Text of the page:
When Denver Mayor Michael Hancock first ran for office in 2011, he pledged to improve city government by emphasizing openness and evidence-based performance. But upon his election, it looked like performance might have to take a back seat to simply getting the job done — however possible. With a 2012 budget that was $100 million short, the city faced the prospect of staff layoffs, furloughs, and a fourth straight year of budget cuts. On top of that, Denver’s exploding population — it grew by 80,000, or 13 percent between 2010 and 2015 — imposed unprecedented demand on already strained resources.
But under Hancock’s leadership, the new Denver team chose to respond to the crisis with a new set of citizen-friendly tools. “We knew that if we were going to improve the livelihoods of everyone we were working with, we needed to rethink how we served them,” said Brian Elms, Denver’s director of analytics and head of the Peak Academy, which provides data-driven training and support to city employees. “We also knew that if people came [in person] for every transaction, we’d never be able to serve them all.”
That realization led to the creation of pocketgov, an online platform and mobile app that allows residents easy access to city services (e.g. license plate renewals, reminders about trash pick-up). By shifting routine interactions online, the site and app have reduced in-person visits and call volume and are now saving the city an estimated $250,000 a year.
Denver’s success can be attributed to much more than the technology behind pocketgov. It also depended upon the city’s dedication to better understand residents and what might drive them to use the portal in the first place. With a grant from Bloomberg Philanthropies’ What Works Cities program, Denver partnered with the Behavioral Insights Team to employ behaviorally informed approaches when communicating with residents about the portal. The goal was “to run experiments to see how we could get more people to go online to perform transactions,” Elms explained. “If we could create that habit, we could serve everybody faster.”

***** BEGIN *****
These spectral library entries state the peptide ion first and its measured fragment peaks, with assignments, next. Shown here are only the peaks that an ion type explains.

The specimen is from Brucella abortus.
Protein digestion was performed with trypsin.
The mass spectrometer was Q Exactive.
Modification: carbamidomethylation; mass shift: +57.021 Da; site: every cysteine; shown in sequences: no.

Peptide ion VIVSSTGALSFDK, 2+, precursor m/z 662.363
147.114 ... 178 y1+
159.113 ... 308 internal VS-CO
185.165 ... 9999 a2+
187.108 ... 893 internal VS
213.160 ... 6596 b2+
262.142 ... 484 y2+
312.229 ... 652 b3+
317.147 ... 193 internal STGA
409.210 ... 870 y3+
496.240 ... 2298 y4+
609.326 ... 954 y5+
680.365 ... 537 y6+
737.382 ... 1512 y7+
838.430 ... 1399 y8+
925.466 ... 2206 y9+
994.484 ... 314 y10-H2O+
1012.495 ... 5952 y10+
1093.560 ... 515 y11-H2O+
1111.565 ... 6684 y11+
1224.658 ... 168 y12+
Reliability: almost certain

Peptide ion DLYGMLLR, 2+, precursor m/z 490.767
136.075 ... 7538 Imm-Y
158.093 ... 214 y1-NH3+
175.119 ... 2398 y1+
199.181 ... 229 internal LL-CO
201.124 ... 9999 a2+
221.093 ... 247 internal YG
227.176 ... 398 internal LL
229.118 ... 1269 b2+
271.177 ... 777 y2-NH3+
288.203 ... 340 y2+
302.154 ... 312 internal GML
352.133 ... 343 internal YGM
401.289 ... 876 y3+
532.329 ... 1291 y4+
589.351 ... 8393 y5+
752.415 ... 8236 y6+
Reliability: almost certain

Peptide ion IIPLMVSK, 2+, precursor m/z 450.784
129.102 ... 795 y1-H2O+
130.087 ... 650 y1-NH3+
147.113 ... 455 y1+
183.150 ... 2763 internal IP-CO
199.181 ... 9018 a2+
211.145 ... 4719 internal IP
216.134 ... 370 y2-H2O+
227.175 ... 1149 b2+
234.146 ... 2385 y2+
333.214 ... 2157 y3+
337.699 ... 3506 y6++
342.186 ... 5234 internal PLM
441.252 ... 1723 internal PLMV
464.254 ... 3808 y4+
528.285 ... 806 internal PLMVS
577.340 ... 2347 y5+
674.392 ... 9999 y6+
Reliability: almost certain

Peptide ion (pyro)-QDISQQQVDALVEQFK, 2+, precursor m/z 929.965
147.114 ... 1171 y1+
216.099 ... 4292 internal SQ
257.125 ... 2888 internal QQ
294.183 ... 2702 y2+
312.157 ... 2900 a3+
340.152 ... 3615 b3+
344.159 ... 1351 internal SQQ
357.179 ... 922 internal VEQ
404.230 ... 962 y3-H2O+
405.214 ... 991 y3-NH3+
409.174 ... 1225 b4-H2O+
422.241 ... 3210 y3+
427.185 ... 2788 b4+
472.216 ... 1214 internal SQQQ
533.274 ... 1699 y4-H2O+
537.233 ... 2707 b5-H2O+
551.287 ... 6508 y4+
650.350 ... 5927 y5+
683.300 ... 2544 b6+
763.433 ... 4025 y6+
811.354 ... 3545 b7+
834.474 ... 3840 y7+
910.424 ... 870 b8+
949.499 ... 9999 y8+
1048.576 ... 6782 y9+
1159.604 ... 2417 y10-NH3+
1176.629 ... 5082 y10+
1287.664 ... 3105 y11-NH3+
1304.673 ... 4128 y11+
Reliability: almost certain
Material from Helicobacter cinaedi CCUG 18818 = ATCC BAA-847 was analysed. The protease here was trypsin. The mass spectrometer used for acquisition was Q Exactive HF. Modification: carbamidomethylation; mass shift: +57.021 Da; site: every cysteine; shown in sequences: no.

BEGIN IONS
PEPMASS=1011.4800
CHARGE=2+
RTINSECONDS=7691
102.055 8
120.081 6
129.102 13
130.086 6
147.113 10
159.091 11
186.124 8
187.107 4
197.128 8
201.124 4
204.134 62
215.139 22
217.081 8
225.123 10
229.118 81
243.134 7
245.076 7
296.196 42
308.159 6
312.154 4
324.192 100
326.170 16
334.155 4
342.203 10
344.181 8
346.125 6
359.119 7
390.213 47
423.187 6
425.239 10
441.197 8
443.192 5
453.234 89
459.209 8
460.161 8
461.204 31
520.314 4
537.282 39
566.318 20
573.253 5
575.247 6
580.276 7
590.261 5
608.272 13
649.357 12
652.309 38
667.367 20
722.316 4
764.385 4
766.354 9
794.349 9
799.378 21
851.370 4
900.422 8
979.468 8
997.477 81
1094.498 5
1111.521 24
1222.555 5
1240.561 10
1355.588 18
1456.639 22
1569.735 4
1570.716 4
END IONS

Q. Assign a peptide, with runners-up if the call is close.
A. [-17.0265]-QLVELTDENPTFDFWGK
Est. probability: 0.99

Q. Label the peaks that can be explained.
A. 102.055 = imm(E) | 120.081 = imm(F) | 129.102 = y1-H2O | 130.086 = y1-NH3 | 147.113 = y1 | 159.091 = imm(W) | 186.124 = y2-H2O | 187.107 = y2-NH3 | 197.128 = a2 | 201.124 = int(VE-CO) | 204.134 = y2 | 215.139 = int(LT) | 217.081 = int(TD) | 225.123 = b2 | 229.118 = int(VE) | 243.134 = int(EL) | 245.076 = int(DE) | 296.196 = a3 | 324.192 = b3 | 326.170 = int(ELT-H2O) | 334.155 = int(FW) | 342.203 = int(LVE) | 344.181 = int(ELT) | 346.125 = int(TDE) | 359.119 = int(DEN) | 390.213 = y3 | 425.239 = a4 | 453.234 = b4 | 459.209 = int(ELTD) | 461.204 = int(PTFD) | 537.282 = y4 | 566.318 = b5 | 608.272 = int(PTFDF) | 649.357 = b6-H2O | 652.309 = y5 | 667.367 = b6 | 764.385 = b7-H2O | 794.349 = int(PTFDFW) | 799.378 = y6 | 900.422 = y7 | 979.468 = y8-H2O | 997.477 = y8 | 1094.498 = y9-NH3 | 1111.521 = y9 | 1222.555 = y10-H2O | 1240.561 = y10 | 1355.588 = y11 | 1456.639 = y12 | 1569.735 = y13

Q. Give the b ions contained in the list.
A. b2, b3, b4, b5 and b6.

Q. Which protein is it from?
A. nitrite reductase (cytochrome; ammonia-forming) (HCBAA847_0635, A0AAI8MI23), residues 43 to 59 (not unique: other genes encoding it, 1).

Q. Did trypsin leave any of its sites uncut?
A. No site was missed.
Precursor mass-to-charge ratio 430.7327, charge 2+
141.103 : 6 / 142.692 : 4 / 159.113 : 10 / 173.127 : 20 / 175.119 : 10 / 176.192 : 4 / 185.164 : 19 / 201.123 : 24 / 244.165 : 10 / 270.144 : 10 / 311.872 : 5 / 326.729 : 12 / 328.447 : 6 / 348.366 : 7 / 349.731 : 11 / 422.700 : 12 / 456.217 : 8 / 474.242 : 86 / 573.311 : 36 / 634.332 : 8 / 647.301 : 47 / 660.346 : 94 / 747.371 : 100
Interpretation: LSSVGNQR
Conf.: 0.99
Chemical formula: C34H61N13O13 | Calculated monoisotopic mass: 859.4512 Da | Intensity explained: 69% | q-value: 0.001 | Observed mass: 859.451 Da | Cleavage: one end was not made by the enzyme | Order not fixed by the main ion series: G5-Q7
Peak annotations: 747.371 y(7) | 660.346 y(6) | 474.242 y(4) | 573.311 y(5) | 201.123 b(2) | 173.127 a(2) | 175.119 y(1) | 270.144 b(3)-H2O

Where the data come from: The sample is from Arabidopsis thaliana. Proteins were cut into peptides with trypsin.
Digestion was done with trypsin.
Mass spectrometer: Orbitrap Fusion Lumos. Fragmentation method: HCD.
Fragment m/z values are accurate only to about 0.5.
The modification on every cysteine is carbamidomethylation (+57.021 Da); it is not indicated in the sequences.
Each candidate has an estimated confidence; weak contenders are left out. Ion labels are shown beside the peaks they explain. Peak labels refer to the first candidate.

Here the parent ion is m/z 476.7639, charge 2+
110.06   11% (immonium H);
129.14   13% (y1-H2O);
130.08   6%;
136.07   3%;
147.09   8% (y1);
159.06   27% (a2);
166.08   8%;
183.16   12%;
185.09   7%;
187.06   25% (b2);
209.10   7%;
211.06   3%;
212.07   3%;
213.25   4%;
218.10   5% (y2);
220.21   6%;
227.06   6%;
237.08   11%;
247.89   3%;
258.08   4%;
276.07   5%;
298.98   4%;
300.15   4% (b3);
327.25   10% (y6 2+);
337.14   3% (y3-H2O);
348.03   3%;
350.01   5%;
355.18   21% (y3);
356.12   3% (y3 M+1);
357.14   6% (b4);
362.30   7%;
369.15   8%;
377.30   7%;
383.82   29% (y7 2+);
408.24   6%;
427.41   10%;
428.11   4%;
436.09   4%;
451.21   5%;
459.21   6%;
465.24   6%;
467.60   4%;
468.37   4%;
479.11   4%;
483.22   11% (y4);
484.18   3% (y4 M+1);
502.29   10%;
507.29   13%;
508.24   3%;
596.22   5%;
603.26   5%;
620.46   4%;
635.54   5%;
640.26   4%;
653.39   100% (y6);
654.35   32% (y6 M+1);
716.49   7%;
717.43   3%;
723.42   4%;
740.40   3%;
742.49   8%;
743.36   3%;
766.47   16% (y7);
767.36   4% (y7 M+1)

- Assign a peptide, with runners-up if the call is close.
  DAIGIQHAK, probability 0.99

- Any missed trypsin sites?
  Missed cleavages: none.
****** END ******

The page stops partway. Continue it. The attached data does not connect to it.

One of the city’s earliest efforts was to experiment with different language in emails that prompted residents to log on to pocketgov. That involved dividing an email list into two groups and then assigning a different email subject line to each group to see which worked better. The first email read “Pocketgov.com is giving you the gift of time this holiday season.” The second read, “’I’d rather be waiting at the DMV during the holidays,’ said NO ONE EVER.’” The second message was significantly more successful — with a 14 percent higher email open rate and a 17 percent higher click-through rate — and provided the city important insight into how to increase traffic to the portal. They continue to use these methods to encourage people to use the online system.
“We interact with citizens on a daily basis. And if we are not behaviorally informed, we are missing the opportunity to help them, to increase the livelihood of whoever we are working with,” Elms said. “So, every piece of marketing material should be behaviorally informed. If I want someone to pay for their waste water bill online, we need to make it easy for people or else we are doing our citizens a disservice.”
Since the pocketgov test, Denver officials have run other trials. One focused on shifting license plate renewals to the online system. To do this, the city looked at micro-behaviors — the small steps one takes — and used insights about how users make choices to figure out the best way to encourage people to renew online. In another case, reframing the language in a letter encouraging businesses to use the city’s web portal resulted in a 42 percent increase in businesses filing their city taxes online.
Denver is now planning even more tests — focused on everything from returning library books on time to court appearances and littering in the park. “We are trying all sorts of things to be more flexible, nimble, and accessible to residents,” Elms said. “These types of techniques are amazing to make it easier for citizens and make sure we can serve the people of Denver, given our growth rate.”